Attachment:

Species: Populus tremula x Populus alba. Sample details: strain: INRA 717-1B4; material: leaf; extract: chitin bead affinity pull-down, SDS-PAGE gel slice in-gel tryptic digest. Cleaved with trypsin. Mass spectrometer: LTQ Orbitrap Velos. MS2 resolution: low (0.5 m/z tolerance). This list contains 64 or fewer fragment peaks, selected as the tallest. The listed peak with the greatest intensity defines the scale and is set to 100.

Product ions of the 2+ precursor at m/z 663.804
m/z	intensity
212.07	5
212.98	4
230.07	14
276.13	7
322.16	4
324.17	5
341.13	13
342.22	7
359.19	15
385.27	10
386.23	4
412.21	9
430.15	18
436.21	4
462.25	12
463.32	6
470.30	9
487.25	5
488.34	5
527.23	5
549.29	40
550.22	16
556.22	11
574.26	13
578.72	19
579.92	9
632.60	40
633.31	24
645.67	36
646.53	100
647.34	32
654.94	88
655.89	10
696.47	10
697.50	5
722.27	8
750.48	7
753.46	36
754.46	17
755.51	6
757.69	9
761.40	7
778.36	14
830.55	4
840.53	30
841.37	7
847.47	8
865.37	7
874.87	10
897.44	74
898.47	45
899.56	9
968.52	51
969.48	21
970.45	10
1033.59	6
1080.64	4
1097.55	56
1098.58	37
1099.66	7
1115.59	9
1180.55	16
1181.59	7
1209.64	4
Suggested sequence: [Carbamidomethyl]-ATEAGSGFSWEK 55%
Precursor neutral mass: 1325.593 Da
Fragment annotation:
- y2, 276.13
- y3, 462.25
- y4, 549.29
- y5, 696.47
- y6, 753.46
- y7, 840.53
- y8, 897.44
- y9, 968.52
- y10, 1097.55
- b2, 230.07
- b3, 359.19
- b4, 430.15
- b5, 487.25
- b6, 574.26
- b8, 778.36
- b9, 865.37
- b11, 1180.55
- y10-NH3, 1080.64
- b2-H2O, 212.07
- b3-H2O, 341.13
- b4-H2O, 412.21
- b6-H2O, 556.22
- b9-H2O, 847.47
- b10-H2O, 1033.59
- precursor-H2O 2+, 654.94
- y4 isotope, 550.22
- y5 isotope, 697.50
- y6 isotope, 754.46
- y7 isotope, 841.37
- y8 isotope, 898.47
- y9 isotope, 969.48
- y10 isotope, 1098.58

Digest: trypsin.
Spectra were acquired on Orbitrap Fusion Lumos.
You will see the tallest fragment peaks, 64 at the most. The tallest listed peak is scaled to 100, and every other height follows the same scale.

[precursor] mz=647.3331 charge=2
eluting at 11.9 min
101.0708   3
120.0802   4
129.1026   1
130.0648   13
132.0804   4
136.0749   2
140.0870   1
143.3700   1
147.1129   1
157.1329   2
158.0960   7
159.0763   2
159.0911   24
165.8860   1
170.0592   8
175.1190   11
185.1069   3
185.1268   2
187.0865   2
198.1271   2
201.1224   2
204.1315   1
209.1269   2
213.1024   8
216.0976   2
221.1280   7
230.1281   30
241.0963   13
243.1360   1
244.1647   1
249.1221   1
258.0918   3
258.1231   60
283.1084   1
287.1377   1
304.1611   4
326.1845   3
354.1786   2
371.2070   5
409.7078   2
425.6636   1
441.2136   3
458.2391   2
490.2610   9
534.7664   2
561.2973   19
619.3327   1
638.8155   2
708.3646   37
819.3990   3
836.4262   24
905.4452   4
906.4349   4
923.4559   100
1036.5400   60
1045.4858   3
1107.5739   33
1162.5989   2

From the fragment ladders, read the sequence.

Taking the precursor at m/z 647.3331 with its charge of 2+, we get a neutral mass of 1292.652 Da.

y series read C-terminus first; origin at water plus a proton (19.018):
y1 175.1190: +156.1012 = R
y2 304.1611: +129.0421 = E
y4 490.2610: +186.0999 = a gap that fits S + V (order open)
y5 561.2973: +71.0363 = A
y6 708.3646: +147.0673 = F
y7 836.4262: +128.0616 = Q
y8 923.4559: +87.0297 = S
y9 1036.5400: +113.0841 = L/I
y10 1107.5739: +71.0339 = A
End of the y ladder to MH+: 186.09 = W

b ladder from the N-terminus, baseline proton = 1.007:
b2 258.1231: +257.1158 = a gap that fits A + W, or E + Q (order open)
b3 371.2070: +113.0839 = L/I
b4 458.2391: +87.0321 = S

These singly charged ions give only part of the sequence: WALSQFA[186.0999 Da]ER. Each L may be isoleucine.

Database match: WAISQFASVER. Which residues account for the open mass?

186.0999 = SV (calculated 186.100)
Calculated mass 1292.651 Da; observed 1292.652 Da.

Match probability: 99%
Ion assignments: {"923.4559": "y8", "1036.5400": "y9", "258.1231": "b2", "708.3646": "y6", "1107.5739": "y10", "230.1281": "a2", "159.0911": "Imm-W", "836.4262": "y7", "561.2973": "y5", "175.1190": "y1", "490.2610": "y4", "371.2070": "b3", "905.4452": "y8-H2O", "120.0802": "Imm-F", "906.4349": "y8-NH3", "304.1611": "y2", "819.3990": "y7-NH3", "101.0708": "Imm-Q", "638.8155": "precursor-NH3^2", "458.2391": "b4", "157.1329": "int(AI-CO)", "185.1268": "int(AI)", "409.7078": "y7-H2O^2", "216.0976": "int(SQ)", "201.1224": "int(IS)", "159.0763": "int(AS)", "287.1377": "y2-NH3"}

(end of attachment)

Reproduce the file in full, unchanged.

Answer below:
Species: Populus tremula x Populus alba. Sample details: strain: INRA 717-1B4; material: leaf; extract: chitin bead affinity pull-down, SDS-PAGE gel slice in-gel tryptic digest. Cleaved with trypsin. Mass spectrometer: LTQ Orbitrap Velos. MS2 resolution: low (0.5 m/z tolerance). This list contains 64 or fewer fragment peaks, selected as the tallest. The listed peak with the greatest intensity defines the scale and is set to 100.

Product ions of the 2+ precursor at m/z 663.804
m/z	intensity
212.07	5
212.98	4
230.07	14
276.13	7
322.16	4
324.17	5
341.13	13
342.22	7
359.19	15
385.27	10
386.23	4
412.21	9
430.15	18
436.21	4
462.25	12
463.32	6
470.30	9
487.25	5
488.34	5
527.23	5
549.29	40
550.22	16
556.22	11
574.26	13
578.72	19
579.92	9
632.60	40
633.31	24
645.67	36
646.53	100
647.34	32
654.94	88
655.89	10
696.47	10
697.50	5
722.27	8
750.48	7
753.46	36
754.46	17
755.51	6
757.69	9
761.40	7
778.36	14
830.55	4
840.53	30
841.37	7
847.47	8
865.37	7
874.87	10
897.44	74
898.47	45
899.56	9
968.52	51
969.48	21
970.45	10
1033.59	6
1080.64	4
1097.55	56
1098.58	37
1099.66	7
1115.59	9
1180.55	16
1181.59	7
1209.64	4
Suggested sequence: [Carbamidomethyl]-ATEAGSGFSWEK 55%
Precursor neutral mass: 1325.593 Da
Fragment annotation:
- y2, 276.13
- y3, 462.25
- y4, 549.29
- y5, 696.47
- y6, 753.46
- y7, 840.53
- y8, 897.44
- y9, 968.52
- y10, 1097.55
- b2, 230.07
- b3, 359.19
- b4, 430.15
- b5, 487.25
- b6, 574.26
- b8, 778.36
- b9, 865.37
- b11, 1180.55
- y10-NH3, 1080.64
- b2-H2O, 212.07
- b3-H2O, 341.13
- b4-H2O, 412.21
- b6-H2O, 556.22
- b9-H2O, 847.47
- b10-H2O, 1033.59
- precursor-H2O 2+, 654.94
- y4 isotope, 550.22
- y5 isotope, 697.50
- y6 isotope, 754.46
- y7 isotope, 841.37
- y8 isotope, 898.47
- y9 isotope, 969.48
- y10 isotope, 1098.58

Digest: trypsin.
Spectra were acquired on Orbitrap Fusion Lumos.
You will see the tallest fragment peaks, 64 at the most. The tallest listed peak is scaled to 100, and every other height follows the same scale.

[precursor] mz=647.3331 charge=2
eluting at 11.9 min
101.0708   3
120.0802   4
129.1026   1
130.0648   13
132.0804   4
136.0749   2
140.0870   1
143.3700   1
147.1129   1
157.1329   2
158.0960   7
159.0763   2
159.0911   24
165.8860   1
170.0592   8
175.1190   11
185.1069   3
185.1268   2
187.0865   2
198.1271   2
201.1224   2
204.1315   1
209.1269   2
213.1024   8
216.0976   2
221.1280   7
230.1281   30
241.0963   13
243.1360   1
244.1647   1
249.1221   1
258.0918   3
258.1231   60
283.1084   1
287.1377   1
304.1611   4
326.1845   3
354.1786   2
371.2070   5
409.7078   2
425.6636   1
441.2136   3
458.2391   2
490.2610   9
534.7664   2
561.2973   19
619.3327   1
638.8155   2
708.3646   37
819.3990   3
836.4262   24
905.4452   4
906.4349   4
923.4559   100
1036.5400   60
1045.4858   3
1107.5739   33
1162.5989   2

From the fragment ladders, read the sequence.

Taking the precursor at m/z 647.3331 with its charge of 2+, we get a neutral mass of 1292.652 Da.

y series read C-terminus first; origin at water plus a proton (19.018):
y1 175.1190: +156.1012 = R
y2 304.1611: +129.0421 = E
y4 490.2610: +186.0999 = a gap that fits S + V (order open)
y5 561.2973: +71.0363 = A
y6 708.3646: +147.0673 = F
y7 836.4262: +128.0616 = Q
y8 923.4559: +87.0297 = S
y9 1036.5400: +113.0841 = L/I
y10 1107.5739: +71.0339 = A
End of the y ladder to MH+: 186.09 = W

b ladder from the N-terminus, baseline proton = 1.007:
b2 258.1231: +257.1158 = a gap that fits A + W, or E + Q (order open)
b3 371.2070: +113.0839 = L/I
b4 458.2391: +87.0321 = S

These singly charged ions give only part of the sequence: WALSQFA[186.0999 Da]ER. Each L may be isoleucine.

Database match: WAISQFASVER. Which residues account for the open mass?

186.0999 = SV (calculated 186.100)
Calculated mass 1292.651 Da; observed 1292.652 Da.

Match probability: 99%
Ion assignments: {"923.4559": "y8", "1036.5400": "y9", "258.1231": "b2", "708.3646": "y6", "1107.5739": "y10", "230.1281": "a2", "159.0911": "Imm-W", "836.4262": "y7", "561.2973": "y5", "175.1190": "y1", "490.2610": "y4", "371.2070": "b3", "905.4452": "y8-H2O", "120.0802": "Imm-F", "906.4349": "y8-NH3", "304.1611": "y2", "819.3990": "y7-NH3", "101.0708": "Imm-Q", "638.8155": "precursor-NH3^2", "458.2391": "b4", "157.1329": "int(AI-CO)", "185.1268": "int(AI)", "409.7078": "y7-H2O^2", "216.0976": "int(SQ)", "201.1224": "int(IS)", "159.0763": "int(AS)", "287.1377": "y2-NH3"}